Guerrilla's revealed that they nearly used their resources in a different way however, experimenting with a Killzone 2 on-rails PlayStation Move shooter.
"When we got the initial [Move] prototypes, we had no set plan on how to add motion control to Killzone. Being a first-party Sony studio, we had little experience in that area except for some small experiments with the SixAxis controller," lead programmer Tommy de Roos told Ars Technica.
"This was an opportunity to make the game more accessible to players who have trouble playing games with a standard controller, and to give fans of the series a little something extra to play with.
"One of the first ideas was to create an on-rails version of Killzone 2. But once we realised how much work that would be, since all encounters would have to be re-scripted, we decided against it."
Killzone 3's Move implementation has had a number of critics raving about the set-up. It's clear Guerrilla really took the time to tweak the motion controlled experience in Killzone.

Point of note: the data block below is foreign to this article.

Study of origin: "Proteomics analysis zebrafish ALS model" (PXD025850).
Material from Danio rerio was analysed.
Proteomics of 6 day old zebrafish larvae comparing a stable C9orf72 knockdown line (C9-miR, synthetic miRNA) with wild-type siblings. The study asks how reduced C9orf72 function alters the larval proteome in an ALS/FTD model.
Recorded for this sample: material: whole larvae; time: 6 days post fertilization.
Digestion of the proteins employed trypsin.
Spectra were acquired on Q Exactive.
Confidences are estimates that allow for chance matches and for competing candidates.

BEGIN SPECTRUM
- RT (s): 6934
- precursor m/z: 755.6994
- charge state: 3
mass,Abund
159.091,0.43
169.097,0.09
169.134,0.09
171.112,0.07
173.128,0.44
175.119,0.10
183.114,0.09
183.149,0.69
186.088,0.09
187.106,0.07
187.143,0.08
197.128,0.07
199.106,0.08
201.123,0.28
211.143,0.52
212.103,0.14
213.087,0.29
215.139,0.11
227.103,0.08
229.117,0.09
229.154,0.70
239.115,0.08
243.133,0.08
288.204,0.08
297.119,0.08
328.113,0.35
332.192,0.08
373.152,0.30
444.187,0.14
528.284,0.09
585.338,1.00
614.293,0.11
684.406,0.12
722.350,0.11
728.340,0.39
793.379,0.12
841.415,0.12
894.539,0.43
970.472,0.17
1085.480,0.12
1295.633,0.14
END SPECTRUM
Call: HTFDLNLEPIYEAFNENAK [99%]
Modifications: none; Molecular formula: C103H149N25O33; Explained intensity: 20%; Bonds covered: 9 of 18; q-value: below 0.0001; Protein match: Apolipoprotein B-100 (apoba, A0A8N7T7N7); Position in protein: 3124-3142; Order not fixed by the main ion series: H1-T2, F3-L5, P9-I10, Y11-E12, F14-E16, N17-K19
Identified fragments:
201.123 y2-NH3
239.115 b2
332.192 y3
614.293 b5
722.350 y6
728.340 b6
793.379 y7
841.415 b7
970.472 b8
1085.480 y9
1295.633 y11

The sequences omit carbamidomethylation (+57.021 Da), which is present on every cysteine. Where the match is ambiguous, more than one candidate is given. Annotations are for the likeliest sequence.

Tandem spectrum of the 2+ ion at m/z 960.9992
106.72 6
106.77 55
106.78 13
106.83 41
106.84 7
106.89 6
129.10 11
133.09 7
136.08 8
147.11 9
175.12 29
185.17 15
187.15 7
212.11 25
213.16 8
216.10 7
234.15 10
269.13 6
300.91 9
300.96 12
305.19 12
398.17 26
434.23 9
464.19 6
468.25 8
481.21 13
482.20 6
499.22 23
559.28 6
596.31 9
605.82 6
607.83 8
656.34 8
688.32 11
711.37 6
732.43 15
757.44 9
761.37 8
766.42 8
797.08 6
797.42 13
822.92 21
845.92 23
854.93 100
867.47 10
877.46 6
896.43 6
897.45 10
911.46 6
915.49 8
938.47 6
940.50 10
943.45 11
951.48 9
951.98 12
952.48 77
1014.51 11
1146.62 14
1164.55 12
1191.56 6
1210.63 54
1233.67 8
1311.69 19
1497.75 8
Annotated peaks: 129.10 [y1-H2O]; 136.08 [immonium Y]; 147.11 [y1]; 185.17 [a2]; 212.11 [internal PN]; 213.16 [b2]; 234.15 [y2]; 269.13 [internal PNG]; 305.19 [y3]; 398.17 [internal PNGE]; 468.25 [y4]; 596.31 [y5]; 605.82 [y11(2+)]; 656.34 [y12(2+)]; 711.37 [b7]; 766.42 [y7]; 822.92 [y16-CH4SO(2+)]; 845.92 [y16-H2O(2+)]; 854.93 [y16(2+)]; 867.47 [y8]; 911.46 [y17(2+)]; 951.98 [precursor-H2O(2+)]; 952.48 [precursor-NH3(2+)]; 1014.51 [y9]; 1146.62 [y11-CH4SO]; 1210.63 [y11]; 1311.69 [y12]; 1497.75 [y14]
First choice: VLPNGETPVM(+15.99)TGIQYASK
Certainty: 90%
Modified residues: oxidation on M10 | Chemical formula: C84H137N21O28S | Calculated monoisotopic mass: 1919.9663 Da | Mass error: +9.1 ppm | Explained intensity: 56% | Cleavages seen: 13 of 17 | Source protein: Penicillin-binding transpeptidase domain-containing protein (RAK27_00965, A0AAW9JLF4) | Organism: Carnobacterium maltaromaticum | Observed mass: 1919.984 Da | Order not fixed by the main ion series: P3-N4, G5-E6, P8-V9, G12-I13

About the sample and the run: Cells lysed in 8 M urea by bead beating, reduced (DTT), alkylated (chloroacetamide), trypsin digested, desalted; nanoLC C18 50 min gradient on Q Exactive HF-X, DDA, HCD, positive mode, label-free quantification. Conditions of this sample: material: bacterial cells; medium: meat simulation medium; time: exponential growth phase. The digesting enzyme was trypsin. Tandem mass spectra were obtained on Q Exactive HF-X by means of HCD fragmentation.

"Move gameplay is more of an acquired taste, proving to be surprisingly precise and intuitive during normal movement and gunplay with varying levels of automatic target lock," he said.
"It only shows its limitations when the single-player starts getting all vehicular, and judged as a showcase of how motion control can work in a hardcore FPS environment, it sets a high standard."
So high in fact, Guerrilla have already been contacted by several developers, with Sony urging the studio to share their secrets.
"We've already been contacted by several studios. And I guess most studios will learn from this the same way as we did: analyze it and try to come up with better ideas to improve upon it. I certainly think that there is still a lot of progress to be made in this area."